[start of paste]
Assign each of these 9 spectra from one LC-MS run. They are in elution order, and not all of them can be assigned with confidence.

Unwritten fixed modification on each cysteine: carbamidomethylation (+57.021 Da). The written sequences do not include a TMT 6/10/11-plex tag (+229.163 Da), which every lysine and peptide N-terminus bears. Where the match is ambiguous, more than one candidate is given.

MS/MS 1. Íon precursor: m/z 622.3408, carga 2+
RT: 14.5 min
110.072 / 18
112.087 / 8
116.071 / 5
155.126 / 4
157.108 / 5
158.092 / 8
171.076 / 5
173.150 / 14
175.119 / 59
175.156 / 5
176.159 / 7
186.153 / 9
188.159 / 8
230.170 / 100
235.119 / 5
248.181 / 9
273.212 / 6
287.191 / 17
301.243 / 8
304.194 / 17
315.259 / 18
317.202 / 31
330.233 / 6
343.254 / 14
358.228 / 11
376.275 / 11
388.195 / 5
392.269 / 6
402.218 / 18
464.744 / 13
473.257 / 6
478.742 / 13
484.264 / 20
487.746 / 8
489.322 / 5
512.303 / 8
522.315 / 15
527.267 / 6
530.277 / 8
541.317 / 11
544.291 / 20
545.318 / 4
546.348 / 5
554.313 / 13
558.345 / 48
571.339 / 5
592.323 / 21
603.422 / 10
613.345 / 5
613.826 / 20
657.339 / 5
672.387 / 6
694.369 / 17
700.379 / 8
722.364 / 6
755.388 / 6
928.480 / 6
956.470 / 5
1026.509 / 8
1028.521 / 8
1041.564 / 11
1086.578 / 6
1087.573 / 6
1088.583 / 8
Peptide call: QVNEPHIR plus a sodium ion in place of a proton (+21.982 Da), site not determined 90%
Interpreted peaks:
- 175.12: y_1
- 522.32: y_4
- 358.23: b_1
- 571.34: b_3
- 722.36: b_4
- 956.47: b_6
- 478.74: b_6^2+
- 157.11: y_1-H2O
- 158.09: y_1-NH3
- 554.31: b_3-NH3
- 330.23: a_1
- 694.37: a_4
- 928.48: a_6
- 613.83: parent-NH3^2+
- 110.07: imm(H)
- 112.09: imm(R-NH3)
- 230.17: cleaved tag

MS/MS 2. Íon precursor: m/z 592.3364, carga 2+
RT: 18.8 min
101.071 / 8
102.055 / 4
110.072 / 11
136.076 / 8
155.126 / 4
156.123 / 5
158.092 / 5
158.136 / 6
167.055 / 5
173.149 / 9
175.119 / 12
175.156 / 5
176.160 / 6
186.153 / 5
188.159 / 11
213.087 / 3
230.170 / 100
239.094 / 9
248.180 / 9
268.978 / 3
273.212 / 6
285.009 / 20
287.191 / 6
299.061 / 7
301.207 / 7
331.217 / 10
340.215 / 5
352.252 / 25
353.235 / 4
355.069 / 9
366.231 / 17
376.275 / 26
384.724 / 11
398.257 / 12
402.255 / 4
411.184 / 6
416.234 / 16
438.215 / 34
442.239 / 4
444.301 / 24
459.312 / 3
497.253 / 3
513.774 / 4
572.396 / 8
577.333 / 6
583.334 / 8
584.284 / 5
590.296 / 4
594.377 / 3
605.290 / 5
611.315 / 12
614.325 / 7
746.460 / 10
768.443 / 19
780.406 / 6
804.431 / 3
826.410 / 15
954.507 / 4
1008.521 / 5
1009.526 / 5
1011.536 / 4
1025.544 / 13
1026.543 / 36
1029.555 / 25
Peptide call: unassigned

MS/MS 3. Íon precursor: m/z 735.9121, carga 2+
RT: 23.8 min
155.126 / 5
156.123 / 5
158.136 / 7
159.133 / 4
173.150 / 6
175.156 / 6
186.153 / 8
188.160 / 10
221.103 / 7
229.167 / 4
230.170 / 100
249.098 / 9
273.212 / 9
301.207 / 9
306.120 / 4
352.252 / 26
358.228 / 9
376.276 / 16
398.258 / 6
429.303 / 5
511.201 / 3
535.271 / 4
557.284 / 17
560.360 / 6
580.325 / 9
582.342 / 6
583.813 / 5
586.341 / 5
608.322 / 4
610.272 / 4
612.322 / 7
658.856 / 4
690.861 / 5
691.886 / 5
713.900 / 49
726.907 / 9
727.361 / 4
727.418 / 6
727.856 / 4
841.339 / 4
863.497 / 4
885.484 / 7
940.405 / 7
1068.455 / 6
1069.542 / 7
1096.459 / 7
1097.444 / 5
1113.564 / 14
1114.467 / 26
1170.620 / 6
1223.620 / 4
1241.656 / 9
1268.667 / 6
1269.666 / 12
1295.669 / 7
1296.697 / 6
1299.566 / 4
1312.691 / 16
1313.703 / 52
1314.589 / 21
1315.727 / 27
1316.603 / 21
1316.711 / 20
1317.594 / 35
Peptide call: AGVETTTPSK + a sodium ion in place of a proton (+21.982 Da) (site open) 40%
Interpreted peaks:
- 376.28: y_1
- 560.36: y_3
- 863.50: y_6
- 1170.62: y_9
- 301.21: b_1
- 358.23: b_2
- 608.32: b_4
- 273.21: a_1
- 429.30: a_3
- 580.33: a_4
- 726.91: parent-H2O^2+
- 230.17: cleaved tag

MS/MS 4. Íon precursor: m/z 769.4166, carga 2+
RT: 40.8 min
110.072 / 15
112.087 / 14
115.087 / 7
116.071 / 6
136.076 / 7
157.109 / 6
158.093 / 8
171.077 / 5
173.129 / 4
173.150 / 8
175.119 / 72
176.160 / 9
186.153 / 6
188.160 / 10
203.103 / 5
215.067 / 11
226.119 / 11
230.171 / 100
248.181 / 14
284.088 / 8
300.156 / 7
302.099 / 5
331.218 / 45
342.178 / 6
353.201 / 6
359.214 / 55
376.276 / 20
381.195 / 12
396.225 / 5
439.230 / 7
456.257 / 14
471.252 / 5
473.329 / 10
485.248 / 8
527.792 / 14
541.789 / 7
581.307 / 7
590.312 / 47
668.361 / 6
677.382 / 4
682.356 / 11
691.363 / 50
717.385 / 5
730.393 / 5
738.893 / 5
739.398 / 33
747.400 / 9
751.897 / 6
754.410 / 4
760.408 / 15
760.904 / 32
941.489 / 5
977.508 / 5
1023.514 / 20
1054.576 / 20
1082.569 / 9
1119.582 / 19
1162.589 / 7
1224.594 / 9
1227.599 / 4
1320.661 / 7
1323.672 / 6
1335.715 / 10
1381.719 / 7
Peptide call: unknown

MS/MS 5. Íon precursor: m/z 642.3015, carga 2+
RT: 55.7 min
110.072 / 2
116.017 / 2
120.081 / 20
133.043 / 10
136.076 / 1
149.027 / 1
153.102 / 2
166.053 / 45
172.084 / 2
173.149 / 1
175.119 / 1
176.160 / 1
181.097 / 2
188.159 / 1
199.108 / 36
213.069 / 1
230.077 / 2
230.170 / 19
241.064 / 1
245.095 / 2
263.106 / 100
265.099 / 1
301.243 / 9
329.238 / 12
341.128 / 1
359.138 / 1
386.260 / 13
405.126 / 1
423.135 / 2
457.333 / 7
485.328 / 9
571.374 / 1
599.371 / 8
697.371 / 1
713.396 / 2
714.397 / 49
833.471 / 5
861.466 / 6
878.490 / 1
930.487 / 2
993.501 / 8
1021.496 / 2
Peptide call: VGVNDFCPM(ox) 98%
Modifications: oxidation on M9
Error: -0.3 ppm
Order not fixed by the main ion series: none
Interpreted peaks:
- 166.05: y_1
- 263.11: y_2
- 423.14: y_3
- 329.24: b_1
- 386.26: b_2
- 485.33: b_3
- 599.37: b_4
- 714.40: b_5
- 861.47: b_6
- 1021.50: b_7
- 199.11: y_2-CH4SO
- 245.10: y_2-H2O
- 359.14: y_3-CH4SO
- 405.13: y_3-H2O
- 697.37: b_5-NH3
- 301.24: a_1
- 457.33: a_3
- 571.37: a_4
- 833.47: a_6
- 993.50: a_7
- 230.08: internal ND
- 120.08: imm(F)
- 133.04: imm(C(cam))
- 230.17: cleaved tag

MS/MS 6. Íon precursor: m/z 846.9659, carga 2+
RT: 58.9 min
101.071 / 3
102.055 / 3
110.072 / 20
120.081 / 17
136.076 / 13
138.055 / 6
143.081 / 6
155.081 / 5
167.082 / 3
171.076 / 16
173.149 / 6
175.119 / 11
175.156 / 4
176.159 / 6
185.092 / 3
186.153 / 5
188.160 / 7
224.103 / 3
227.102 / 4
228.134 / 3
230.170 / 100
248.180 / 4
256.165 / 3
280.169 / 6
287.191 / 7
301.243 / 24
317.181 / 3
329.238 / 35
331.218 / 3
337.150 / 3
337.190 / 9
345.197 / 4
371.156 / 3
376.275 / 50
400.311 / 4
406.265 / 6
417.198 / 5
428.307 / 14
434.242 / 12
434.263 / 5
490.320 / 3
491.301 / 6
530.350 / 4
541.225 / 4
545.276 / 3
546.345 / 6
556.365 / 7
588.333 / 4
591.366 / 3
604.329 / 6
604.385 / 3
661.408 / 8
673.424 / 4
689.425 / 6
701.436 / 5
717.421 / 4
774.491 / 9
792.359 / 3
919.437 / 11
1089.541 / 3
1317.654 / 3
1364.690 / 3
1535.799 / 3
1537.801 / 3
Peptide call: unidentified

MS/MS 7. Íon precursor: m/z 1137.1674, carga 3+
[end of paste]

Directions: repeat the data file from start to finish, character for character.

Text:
Assign each of these 9 spectra from one LC-MS run. They are in elution order, and not all of them can be assigned with confidence.

Unwritten fixed modification on each cysteine: carbamidomethylation (+57.021 Da). The written sequences do not include a TMT 6/10/11-plex tag (+229.163 Da), which every lysine and peptide N-terminus bears. Where the match is ambiguous, more than one candidate is given.

MS/MS 1. Íon precursor: m/z 622.3408, carga 2+
RT: 14.5 min
110.072 / 18
112.087 / 8
116.071 / 5
155.126 / 4
157.108 / 5
158.092 / 8
171.076 / 5
173.150 / 14
175.119 / 59
175.156 / 5
176.159 / 7
186.153 / 9
188.159 / 8
230.170 / 100
235.119 / 5
248.181 / 9
273.212 / 6
287.191 / 17
301.243 / 8
304.194 / 17
315.259 / 18
317.202 / 31
330.233 / 6
343.254 / 14
358.228 / 11
376.275 / 11
388.195 / 5
392.269 / 6
402.218 / 18
464.744 / 13
473.257 / 6
478.742 / 13
484.264 / 20
487.746 / 8
489.322 / 5
512.303 / 8
522.315 / 15
527.267 / 6
530.277 / 8
541.317 / 11
544.291 / 20
545.318 / 4
546.348 / 5
554.313 / 13
558.345 / 48
571.339 / 5
592.323 / 21
603.422 / 10
613.345 / 5
613.826 / 20
657.339 / 5
672.387 / 6
694.369 / 17
700.379 / 8
722.364 / 6
755.388 / 6
928.480 / 6
956.470 / 5
1026.509 / 8
1028.521 / 8
1041.564 / 11
1086.578 / 6
1087.573 / 6
1088.583 / 8
Peptide call: QVNEPHIR plus a sodium ion in place of a proton (+21.982 Da), site not determined 90%
Interpreted peaks:
- 175.12: y_1
- 522.32: y_4
- 358.23: b_1
- 571.34: b_3
- 722.36: b_4
- 956.47: b_6
- 478.74: b_6^2+
- 157.11: y_1-H2O
- 158.09: y_1-NH3
- 554.31: b_3-NH3
- 330.23: a_1
- 694.37: a_4
- 928.48: a_6
- 613.83: parent-NH3^2+
- 110.07: imm(H)
- 112.09: imm(R-NH3)
- 230.17: cleaved tag

MS/MS 2. Íon precursor: m/z 592.3364, carga 2+
RT: 18.8 min
101.071 / 8
102.055 / 4
110.072 / 11
136.076 / 8
155.126 / 4
156.123 / 5
158.092 / 5
158.136 / 6
167.055 / 5
173.149 / 9
175.119 / 12
175.156 / 5
176.160 / 6
186.153 / 5
188.159 / 11
213.087 / 3
230.170 / 100
239.094 / 9
248.180 / 9
268.978 / 3
273.212 / 6
285.009 / 20
287.191 / 6
299.061 / 7
301.207 / 7
331.217 / 10
340.215 / 5
352.252 / 25
353.235 / 4
355.069 / 9
366.231 / 17
376.275 / 26
384.724 / 11
398.257 / 12
402.255 / 4
411.184 / 6
416.234 / 16
438.215 / 34
442.239 / 4
444.301 / 24
459.312 / 3
497.253 / 3
513.774 / 4
572.396 / 8
577.333 / 6
583.334 / 8
584.284 / 5
590.296 / 4
594.377 / 3
605.290 / 5
611.315 / 12
614.325 / 7
746.460 / 10
768.443 / 19
780.406 / 6
804.431 / 3
826.410 / 15
954.507 / 4
1008.521 / 5
1009.526 / 5
1011.536 / 4
1025.544 / 13
1026.543 / 36
1029.555 / 25
Peptide call: unassigned

MS/MS 3. Íon precursor: m/z 735.9121, carga 2+
RT: 23.8 min
155.126 / 5
156.123 / 5
158.136 / 7
159.133 / 4
173.150 / 6
175.156 / 6
186.153 / 8
188.160 / 10
221.103 / 7
229.167 / 4
230.170 / 100
249.098 / 9
273.212 / 9
301.207 / 9
306.120 / 4
352.252 / 26
358.228 / 9
376.276 / 16
398.258 / 6
429.303 / 5
511.201 / 3
535.271 / 4
557.284 / 17
560.360 / 6
580.325 / 9
582.342 / 6
583.813 / 5
586.341 / 5
608.322 / 4
610.272 / 4
612.322 / 7
658.856 / 4
690.861 / 5
691.886 / 5
713.900 / 49
726.907 / 9
727.361 / 4
727.418 / 6
727.856 / 4
841.339 / 4
863.497 / 4
885.484 / 7
940.405 / 7
1068.455 / 6
1069.542 / 7
1096.459 / 7
1097.444 / 5
1113.564 / 14
1114.467 / 26
1170.620 / 6
1223.620 / 4
1241.656 / 9
1268.667 / 6
1269.666 / 12
1295.669 / 7
1296.697 / 6
1299.566 / 4
1312.691 / 16
1313.703 / 52
1314.589 / 21
1315.727 / 27
1316.603 / 21
1316.711 / 20
1317.594 / 35
Peptide call: AGVETTTPSK + a sodium ion in place of a proton (+21.982 Da) (site open) 40%
Interpreted peaks:
- 376.28: y_1
- 560.36: y_3
- 863.50: y_6
- 1170.62: y_9
- 301.21: b_1
- 358.23: b_2
- 608.32: b_4
- 273.21: a_1
- 429.30: a_3
- 580.33: a_4
- 726.91: parent-H2O^2+
- 230.17: cleaved tag

MS/MS 4. Íon precursor: m/z 769.4166, carga 2+
RT: 40.8 min
110.072 / 15
112.087 / 14
115.087 / 7
116.071 / 6
136.076 / 7
157.109 / 6
158.093 / 8
171.077 / 5
173.129 / 4
173.150 / 8
175.119 / 72
176.160 / 9
186.153 / 6
188.160 / 10
203.103 / 5
215.067 / 11
226.119 / 11
230.171 / 100
248.181 / 14
284.088 / 8
300.156 / 7
302.099 / 5
331.218 / 45
342.178 / 6
353.201 / 6
359.214 / 55
376.276 / 20
381.195 / 12
396.225 / 5
439.230 / 7
456.257 / 14
471.252 / 5
473.329 / 10
485.248 / 8
527.792 / 14
541.789 / 7
581.307 / 7
590.312 / 47
668.361 / 6
677.382 / 4
682.356 / 11
691.363 / 50
717.385 / 5
730.393 / 5
738.893 / 5
739.398 / 33
747.400 / 9
751.897 / 6
754.410 / 4
760.408 / 15
760.904 / 32
941.489 / 5
977.508 / 5
1023.514 / 20
1054.576 / 20
1082.569 / 9
1119.582 / 19
1162.589 / 7
1224.594 / 9
1227.599 / 4
1320.661 / 7
1323.672 / 6
1335.715 / 10
1381.719 / 7
Peptide call: unknown

MS/MS 5. Íon precursor: m/z 642.3015, carga 2+
RT: 55.7 min
110.072 / 2
116.017 / 2
120.081 / 20
133.043 / 10
136.076 / 1
149.027 / 1
153.102 / 2
166.053 / 45
172.084 / 2
173.149 / 1
175.119 / 1
176.160 / 1
181.097 / 2
188.159 / 1
199.108 / 36
213.069 / 1
230.077 / 2
230.170 / 19
241.064 / 1
245.095 / 2
263.106 / 100
265.099 / 1
301.243 / 9
329.238 / 12
341.128 / 1
359.138 / 1
386.260 / 13
405.126 / 1
423.135 / 2
457.333 / 7
485.328 / 9
571.374 / 1
599.371 / 8
697.371 / 1
713.396 / 2
714.397 / 49
833.471 / 5
861.466 / 6
878.490 / 1
930.487 / 2
993.501 / 8
1021.496 / 2
Peptide call: VGVNDFCPM(ox) 98%
Modifications: oxidation on M9
Error: -0.3 ppm
Order not fixed by the main ion series: none
Interpreted peaks:
- 166.05: y_1
- 263.11: y_2
- 423.14: y_3
- 329.24: b_1
- 386.26: b_2
- 485.33: b_3
- 599.37: b_4
- 714.40: b_5
- 861.47: b_6
- 1021.50: b_7
- 199.11: y_2-CH4SO
- 245.10: y_2-H2O
- 359.14: y_3-CH4SO
- 405.13: y_3-H2O
- 697.37: b_5-NH3
- 301.24: a_1
- 457.33: a_3
- 571.37: a_4
- 833.47: a_6
- 993.50: a_7
- 230.08: internal ND
- 120.08: imm(F)
- 133.04: imm(C(cam))
- 230.17: cleaved tag

MS/MS 6. Íon precursor: m/z 846.9659, carga 2+
RT: 58.9 min
101.071 / 3
102.055 / 3
110.072 / 20
120.081 / 17
136.076 / 13
138.055 / 6
143.081 / 6
155.081 / 5
167.082 / 3
171.076 / 16
173.149 / 6
175.119 / 11
175.156 / 4
176.159 / 6
185.092 / 3
186.153 / 5
188.160 / 7
224.103 / 3
227.102 / 4
228.134 / 3
230.170 / 100
248.180 / 4
256.165 / 3
280.169 / 6
287.191 / 7
301.243 / 24
317.181 / 3
329.238 / 35
331.218 / 3
337.150 / 3
337.190 / 9
345.197 / 4
371.156 / 3
376.275 / 50
400.311 / 4
406.265 / 6
417.198 / 5
428.307 / 14
434.242 / 12
434.263 / 5
490.320 / 3
491.301 / 6
530.350 / 4
541.225 / 4
545.276 / 3
546.345 / 6
556.365 / 7
588.333 / 4
591.366 / 3
604.329 / 6
604.385 / 3
661.408 / 8
673.424 / 4
689.425 / 6
701.436 / 5
717.421 / 4
774.491 / 9
792.359 / 3
919.437 / 11
1089.541 / 3
1317.654 / 3
1364.690 / 3
1535.799 / 3
1537.801 / 3
Peptide call: unidentified

MS/MS 7. Íon precursor: m/z 1137.1674, carga 3+